February 12 kicks off the Lunar New Year, a 15-day long celebration of the beginning of the new year in the traditional Chinese calendar. For those who celebrate, the very light takes on a bright red hue. For these 15 days in China and all other countries that celebrate the Lunar New Year, the cheery glow of red lanterns illuminates the roads, with red paper pasted over windowpanes and doorways for good measure. At night, fireworks shout across the horizon in rapid succession and burst in dazzling, rhythmic fashion – an unsurpassed spectacle considering the Chinese invented fireworks. At the close, thousands of lanterns are lit and sent to the sky, with hopes and dreams scrolled on the paper that will soon be consumed by the growing internal flame.
But perhaps the quietest tradition is the most important, the reunion dinner, held on Lunar New Year’s Eve. The entire extended family gathers around the dinner table to dine on a multicourse meal made up of dumplings, rice cakes, and more. Food plays an integral part in welcoming the new year, and there is much to feast on. Start this new year, the Year of the Ox, in sweet fashion with the following recipe, Coconut-Almond Rice Cake.
For Chinese New Year, a number of rituals ensure luck and fortune, wearing red, not cleaning, burning fake money and coins and most deliciously, eating nian gao. This traditional steamed sticky rice cake is almost 2,000 years old, first coming to prominence around 200 AD. The cake’s potential luck is due to being a homonym, with nian gao sounding similar to the Chinese character for “higher year.” Meaning you’ll have a bountiful year by eating a slice of this iconic rice cake. Of course, consuming cake is always lucky in our book!
Coconut-Almond Rice Cake / makes 1 (9-inch) cake
This recipe for nian goa doesn’t require a steamer basket – its baked in the oven. And though there are thousands of variations, this shares DNA with all the others through the use of gelatinous rice flour, the secret to its signature sticky texture.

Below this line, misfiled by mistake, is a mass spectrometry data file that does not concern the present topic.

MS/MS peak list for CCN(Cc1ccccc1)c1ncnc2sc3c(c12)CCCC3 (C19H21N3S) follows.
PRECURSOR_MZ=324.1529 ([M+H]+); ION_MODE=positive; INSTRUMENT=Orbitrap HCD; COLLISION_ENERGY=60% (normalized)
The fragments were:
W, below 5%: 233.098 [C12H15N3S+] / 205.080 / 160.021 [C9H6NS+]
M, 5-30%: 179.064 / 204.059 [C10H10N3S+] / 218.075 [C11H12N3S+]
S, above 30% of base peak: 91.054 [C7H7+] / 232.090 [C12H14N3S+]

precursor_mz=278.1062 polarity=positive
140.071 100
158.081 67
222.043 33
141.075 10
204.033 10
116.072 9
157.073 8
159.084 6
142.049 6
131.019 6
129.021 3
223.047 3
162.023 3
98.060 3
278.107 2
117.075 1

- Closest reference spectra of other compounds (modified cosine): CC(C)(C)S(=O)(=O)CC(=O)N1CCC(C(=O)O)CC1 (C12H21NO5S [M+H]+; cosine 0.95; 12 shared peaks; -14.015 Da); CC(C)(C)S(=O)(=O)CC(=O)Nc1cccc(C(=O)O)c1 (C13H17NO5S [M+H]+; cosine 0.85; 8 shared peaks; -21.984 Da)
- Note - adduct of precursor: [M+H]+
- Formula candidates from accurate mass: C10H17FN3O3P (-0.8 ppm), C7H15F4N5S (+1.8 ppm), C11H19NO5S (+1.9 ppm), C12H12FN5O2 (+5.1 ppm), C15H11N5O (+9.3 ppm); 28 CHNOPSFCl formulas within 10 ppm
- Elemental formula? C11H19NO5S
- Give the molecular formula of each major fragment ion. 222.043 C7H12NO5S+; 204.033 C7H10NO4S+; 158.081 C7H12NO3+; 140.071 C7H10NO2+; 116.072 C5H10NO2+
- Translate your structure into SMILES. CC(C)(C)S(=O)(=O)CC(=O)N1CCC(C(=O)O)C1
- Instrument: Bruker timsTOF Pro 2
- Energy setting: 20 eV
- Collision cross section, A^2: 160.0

16 ounces (454 grams) mochiko sweet rice flour*
2 ¼ cups (450 grams) granulated sugar
¼ cup (55 grams) firmly packed light brown sugar
½ teaspoon (1.5 grams) kosher salt
1 1/3 cups (320 grams) whole milk, room temperature
1 2/3 cups (400 grams) unsweetened full-fat coconut milk
4 large eggs (200 grams), room temperature and lightly beaten
3 tablespoons (42 grams) unsalted butter, melted and cooled
½ teaspoon (2 grams) almond extract
¼ teaspoon (1 gram) vanilla extract
¼ cup (21 grams) lightly toasted sweetened flaked coconut
3 tablespoons (21 grams) lightly toasted sliced almonds
• Preheat oven to 325° (170°C). Spray a 9-inch round cake pan with baking spray with flour, line bottom with parchment paper. Lightly spray parchment. Place a fine-mesh sieve over a large bowl.
• In another large bowl, whisk together flour, sugars, and slat. In a medium bowl, whisk together whole milk, coconut milk, eggs, melted butter, and extracts. Gradually add milk mixture to flour mixture, whisking until smooth and well combined. (Batter will be very thin.) Pour strained mixture into prepared pan. (Pan will be very full, but batter will not overflow.)
• Bake until top is just nearly set, 50 to 55 minutes. Sprinkle with coconut and almonds. Bake until set and lightly golden, about 40 minutes more, lightly covering with foil halfway through baking to prevent excess browning, if necessary. (Trapped steam may cause cake to puff slightly out of pan while baking; run a small offset spatula around edges to gently release steam and push cake back into pan.) Let cool in pan for 15 minutes. Invert cake onto a large flat plate; discard parchment. Invent cake onto a wire rack and let cool to room temperature before serving.
*You can find Mochiko Sweet Rice flour at local specialty Asian markets or online at amazon.com. Raley’s Grocery Stores carries this in their Asian specialty food aisle